Cooleemee Mill House Museum needs a cook stove

Published 12:00 am Wednesday, December 2, 2009

COOLEEMEE ó More than 1,000 visitors have stepped through the front door of the Mill House Museum since it opened a little more than a year ago.
Tours have transported them back to the early 1930s when the nation was experiencing the Great Depression. Some want to see how their parents grew up, some to recapture their own mill hill childhoods. Others simply want to see how ordinary folks lived back then.
The mill house is fully-furnished ó with only one major item still missing.
“We need a good wood cook stove,” museum volunteer Peggy Hellard said. “Our aim is to cook on it ó biscuits, cornbread, pies and pintos ó as made by our mothers and grandmothers.”
Last year, the Davie High School masonry class installed two coal fireplaces and a stove chimney with a hole for the flue in the kitchen. Now the museum is turning to the public for help finding a wood cook stove with no cracks and a warming oven on top.
Hellard is sure that someone out there has stored their mother’s iron cook stove in an outbuilding. Operating on a shoestring budget, the museum hopes to have a stove donated by someone who wants to see the region’s heritage passed on. Such a gift will be tax-deductible for its fair market value.
Cooleemee’s Mill House Museum on Cross Street is already packed with hundreds of artifacts, articles of everyday home life like old iron beds, linoleum rugs and an “eight-day” clock.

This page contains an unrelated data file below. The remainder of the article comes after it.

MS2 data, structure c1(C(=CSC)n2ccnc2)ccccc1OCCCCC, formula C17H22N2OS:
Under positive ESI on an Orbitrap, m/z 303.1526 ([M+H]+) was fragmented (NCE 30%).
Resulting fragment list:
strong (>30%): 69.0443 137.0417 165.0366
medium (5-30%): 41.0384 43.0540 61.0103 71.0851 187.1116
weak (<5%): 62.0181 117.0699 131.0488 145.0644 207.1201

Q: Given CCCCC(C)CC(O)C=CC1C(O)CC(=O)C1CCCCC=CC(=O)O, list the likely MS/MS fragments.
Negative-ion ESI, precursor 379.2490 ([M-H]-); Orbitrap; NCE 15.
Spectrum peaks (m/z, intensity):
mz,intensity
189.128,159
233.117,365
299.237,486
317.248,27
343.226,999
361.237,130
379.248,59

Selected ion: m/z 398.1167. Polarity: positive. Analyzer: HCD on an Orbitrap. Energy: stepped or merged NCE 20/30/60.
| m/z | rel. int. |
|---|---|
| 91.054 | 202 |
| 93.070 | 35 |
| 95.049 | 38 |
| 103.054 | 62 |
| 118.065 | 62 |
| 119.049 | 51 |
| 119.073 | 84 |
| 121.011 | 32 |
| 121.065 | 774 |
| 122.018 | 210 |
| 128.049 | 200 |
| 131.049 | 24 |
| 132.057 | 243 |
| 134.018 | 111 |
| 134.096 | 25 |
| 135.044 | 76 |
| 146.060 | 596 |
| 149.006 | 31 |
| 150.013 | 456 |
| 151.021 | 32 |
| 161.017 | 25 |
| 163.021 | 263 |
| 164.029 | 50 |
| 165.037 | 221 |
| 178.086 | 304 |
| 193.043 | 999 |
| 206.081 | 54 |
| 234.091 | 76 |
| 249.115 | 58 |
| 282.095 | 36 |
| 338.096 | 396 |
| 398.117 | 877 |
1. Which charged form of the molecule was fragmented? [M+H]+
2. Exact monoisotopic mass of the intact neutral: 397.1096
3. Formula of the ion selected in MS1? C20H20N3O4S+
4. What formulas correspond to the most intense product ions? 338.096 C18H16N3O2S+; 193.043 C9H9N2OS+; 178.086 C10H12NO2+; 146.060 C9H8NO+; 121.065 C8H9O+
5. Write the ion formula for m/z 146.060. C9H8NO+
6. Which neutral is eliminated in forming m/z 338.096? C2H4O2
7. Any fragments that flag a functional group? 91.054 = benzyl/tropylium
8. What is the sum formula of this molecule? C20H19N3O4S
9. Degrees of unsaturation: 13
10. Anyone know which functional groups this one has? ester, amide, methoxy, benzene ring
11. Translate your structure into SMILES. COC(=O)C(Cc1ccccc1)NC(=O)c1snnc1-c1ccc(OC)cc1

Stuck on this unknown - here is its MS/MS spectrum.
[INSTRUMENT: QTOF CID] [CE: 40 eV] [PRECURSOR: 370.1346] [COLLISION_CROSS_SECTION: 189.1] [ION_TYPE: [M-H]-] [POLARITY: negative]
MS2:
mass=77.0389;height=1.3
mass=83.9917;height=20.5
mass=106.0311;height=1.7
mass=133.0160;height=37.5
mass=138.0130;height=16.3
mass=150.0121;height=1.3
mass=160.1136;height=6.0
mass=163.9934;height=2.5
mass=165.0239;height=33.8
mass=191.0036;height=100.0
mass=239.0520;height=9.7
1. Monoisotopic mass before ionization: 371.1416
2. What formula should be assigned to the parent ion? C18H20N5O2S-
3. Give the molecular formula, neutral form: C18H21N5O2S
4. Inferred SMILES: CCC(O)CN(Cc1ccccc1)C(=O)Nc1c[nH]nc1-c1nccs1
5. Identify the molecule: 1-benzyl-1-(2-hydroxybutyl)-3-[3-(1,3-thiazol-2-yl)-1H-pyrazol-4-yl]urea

This spring, the house will get a few new treasures. Retired town postmaster Judy Phillips plans to install a quilting frame, hooking it to the ceiling in “Mamaw’s Room.” Don Cover’s family recently donated three quilt tops, handmade by his grandmother, Susie Fields. Phillips, who grew up in Charlotte’s Highland Park mill village, has also volunteered to teach others how to quilt them.
“Mamaw’s Room” does double duty as the family sitting room because the Guerney Messick family radio sits along its front wall. Once powered by a six-volt battery, this radio might well have been tuned in to President Franklin Roosevelt’s single “Fireside Chat” back in 1934.
Hellard, who serves as vice president of the 19-year-old Cooleemee Historical Association, grew up in a similar mill house on nearby Joyner Street.
“We are thrilled to have visitors,” she said, “but it is when we hold classes for local school children that we really know that future generations will remember how we lived and made-do.” On May 9, Cooleemee first-graders will walk to the Mill House yard to perform “kids chores” from the old days, such as slopping pigs, feeding chickens, scrubbing clothes on wash boards, making butter, working a garden and walking a cow.
If you own a wood cook stove and are willing to donate it to the Mill House Museum, call 336-284-6040. The museum is open to visitors WednesdayńSaturday, 10 a.m.-4 p.m. Admission is $4 for adults and $3 for seniors. Children 12 and younger can tour free.
Tour guides are available at 131 Church St. Large groups need to call ahead to schedule a visit.